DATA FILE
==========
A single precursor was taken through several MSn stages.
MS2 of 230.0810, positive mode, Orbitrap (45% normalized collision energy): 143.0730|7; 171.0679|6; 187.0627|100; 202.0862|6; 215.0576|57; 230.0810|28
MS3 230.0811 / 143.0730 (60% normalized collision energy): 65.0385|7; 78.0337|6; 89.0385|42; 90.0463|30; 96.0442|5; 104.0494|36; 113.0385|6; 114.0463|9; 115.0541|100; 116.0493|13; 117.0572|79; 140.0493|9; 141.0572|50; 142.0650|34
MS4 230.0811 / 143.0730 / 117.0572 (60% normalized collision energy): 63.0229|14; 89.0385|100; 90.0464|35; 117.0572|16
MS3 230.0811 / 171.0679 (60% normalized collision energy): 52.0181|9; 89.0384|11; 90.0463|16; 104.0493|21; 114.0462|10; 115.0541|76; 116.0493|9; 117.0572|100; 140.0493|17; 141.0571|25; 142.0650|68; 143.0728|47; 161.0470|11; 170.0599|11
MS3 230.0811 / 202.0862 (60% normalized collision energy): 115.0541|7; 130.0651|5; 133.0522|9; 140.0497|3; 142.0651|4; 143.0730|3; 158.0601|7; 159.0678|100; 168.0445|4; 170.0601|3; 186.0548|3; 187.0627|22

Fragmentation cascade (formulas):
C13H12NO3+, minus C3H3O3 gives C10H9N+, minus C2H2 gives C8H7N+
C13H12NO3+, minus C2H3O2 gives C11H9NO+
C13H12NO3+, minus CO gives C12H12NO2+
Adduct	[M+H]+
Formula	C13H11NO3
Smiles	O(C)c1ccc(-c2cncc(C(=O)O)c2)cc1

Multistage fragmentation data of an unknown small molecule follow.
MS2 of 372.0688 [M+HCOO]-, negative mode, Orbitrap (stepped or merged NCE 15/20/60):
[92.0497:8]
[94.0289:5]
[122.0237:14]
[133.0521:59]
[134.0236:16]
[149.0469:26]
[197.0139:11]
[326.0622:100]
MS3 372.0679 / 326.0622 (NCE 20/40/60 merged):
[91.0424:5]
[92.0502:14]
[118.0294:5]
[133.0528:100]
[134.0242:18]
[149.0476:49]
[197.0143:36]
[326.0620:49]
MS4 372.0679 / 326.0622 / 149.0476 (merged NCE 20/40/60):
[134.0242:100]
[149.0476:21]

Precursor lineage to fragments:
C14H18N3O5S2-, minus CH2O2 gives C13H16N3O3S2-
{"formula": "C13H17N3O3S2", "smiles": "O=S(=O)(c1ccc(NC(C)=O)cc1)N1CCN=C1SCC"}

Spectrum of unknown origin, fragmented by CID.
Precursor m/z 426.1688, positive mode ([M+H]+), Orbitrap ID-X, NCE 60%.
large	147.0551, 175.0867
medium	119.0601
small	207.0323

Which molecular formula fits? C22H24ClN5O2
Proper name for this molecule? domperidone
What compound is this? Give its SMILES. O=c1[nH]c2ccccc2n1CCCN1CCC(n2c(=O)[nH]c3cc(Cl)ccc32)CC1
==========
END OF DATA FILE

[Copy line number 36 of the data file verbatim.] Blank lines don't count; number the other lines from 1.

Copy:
Precursor lineage to fragments: